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Manufacturing broadly stable in October – AIG

November 4, 2014 • News

Australia’s manufacturing activity has increased slightly in October, with production, new orders and stocks all pointing to a mild expansion in conditions, while exports also improved partly due to a weaker local currency.

Image credit: Freedigitalphotos user: by pong

Image credit: Freedigitalphotos user: by pong

The Australian Industry Group’s (AIG) Performance of Manufacturing Index (PMI) rose by 2.9 points to 49.4 in October, just under the 50 level that marks the threshold between contraction and expansion.

Three of the five sub-indexes – production, new orders and stocks – moved above 50 points (to 51.1, 51.1 and 50.8, respectively), whereas manufacturing exports also increased marginally (up 5.3 points to 50.8), mainly due to the dollar’s recent depreciation.

The large food, beverages & tobacco (56.7 points) and the smaller wood & paper products (59.5 points) were once again the only sub-sectors of the eight manufacturing sub-sectors to expand this month.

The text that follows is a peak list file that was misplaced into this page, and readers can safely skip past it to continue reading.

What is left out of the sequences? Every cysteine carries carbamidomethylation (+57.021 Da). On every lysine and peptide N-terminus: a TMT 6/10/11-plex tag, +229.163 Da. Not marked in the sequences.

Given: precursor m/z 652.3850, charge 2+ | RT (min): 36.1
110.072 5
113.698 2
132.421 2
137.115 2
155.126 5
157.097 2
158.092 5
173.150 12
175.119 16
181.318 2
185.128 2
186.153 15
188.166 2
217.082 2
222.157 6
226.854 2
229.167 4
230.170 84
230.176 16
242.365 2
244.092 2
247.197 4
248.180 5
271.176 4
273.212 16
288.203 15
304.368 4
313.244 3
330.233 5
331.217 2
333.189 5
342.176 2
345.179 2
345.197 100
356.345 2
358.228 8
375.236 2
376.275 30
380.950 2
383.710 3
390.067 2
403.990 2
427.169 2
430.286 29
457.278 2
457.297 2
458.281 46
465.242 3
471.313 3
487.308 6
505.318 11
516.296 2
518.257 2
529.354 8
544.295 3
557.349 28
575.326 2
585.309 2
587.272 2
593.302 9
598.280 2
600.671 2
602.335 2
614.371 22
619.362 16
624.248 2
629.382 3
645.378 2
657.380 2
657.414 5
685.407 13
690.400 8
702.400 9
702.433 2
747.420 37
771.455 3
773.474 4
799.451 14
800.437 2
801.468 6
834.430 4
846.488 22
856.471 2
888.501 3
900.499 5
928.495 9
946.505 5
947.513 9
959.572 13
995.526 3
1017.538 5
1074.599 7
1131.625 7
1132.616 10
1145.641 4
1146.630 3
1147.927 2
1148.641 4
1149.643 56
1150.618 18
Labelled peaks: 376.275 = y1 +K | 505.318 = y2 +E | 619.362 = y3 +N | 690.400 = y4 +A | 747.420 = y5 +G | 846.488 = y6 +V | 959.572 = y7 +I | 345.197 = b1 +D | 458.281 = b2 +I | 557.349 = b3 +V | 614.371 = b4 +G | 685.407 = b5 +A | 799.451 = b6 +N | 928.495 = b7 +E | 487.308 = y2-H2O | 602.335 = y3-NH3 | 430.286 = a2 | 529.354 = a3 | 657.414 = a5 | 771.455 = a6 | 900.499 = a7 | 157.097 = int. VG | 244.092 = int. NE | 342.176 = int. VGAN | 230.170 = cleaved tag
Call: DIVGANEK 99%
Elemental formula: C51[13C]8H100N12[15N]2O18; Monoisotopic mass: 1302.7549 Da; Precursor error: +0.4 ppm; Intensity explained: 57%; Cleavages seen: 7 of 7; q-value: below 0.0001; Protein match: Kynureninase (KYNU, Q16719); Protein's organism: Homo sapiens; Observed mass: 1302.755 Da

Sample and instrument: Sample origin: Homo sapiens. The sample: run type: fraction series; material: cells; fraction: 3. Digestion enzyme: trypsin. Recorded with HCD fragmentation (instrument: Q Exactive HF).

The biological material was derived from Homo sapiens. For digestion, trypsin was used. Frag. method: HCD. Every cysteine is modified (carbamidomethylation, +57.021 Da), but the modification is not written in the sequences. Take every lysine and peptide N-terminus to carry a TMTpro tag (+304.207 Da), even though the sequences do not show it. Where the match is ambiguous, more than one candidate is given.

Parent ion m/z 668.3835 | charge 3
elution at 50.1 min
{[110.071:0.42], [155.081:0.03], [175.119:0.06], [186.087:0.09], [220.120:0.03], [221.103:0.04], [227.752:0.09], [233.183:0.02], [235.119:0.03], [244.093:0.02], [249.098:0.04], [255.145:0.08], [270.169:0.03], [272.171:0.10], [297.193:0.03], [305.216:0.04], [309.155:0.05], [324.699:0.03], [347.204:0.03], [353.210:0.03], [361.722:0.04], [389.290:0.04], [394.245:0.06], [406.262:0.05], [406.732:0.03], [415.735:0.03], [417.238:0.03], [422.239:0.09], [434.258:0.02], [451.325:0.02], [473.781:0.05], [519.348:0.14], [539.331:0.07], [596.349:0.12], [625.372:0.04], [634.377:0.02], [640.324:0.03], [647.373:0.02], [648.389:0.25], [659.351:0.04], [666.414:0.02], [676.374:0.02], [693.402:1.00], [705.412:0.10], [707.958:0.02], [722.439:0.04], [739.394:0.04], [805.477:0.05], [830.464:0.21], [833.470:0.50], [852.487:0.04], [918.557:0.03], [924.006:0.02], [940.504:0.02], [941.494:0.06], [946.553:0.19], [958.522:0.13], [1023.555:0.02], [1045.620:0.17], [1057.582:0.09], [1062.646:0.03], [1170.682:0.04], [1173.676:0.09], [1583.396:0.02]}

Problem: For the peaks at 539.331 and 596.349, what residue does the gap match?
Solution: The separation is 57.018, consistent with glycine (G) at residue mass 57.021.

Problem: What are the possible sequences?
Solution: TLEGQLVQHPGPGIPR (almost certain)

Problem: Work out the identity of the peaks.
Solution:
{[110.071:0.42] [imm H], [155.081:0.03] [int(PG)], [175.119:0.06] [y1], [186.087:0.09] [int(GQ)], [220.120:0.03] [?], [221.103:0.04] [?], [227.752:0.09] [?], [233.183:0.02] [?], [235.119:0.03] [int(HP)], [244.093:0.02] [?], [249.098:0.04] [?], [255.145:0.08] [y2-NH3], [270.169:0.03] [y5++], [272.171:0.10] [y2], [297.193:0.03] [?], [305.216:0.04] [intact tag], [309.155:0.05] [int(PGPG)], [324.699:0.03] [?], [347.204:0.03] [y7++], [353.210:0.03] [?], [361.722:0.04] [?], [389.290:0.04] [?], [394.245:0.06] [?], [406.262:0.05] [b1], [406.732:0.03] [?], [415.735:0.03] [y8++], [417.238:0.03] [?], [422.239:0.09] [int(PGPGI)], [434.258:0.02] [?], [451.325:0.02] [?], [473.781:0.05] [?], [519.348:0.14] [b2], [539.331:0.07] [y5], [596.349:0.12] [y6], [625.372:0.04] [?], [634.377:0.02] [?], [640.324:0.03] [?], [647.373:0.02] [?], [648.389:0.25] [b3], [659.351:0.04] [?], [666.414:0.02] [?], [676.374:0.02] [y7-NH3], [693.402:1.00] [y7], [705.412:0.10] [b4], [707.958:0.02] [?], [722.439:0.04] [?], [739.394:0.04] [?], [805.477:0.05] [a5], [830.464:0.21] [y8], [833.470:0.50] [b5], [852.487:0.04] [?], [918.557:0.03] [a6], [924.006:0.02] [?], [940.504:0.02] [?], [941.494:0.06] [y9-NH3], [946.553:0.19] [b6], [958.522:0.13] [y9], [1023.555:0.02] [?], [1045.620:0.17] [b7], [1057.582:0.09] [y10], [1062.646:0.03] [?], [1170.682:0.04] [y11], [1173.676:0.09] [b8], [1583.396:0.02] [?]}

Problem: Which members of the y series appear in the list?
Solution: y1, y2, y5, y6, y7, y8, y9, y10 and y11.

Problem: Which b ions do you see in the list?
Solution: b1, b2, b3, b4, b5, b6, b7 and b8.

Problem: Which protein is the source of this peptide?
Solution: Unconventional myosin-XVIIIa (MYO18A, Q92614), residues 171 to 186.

The machinery and equipment, the petroleum, coal, chemicals and rubber products and the non-metallic mineral products sub-sectors all continued to contract this month, as did the very large metal products sub-sector.

The employment sub-index, however, eased 1.5 points to 47.5 points. Its 6-month moving average suggested annual growth in the manufacturing employment trend is likely to remain slightly negative over the remainder of 2014.

“The slide in manufacturing activity we have seen for the past couple of months has eased, with the sector broadly stable in October. However, conditions remain patchy within the manufacturing sector with considerable differences between sub-sectors and with production and new orders lifting, whereas employment fell further during the month,” said Australian Industry Group Chief Executive, Innes Willox.

“Respondents to the Australian PMI® indicated that despite the fall in the Australian dollar since early September, it remains relatively high and import competition remains intense. More generally, businesses remain cautious and hesitant about undertaking the investments needed to underwrite future productivity and employment growth.”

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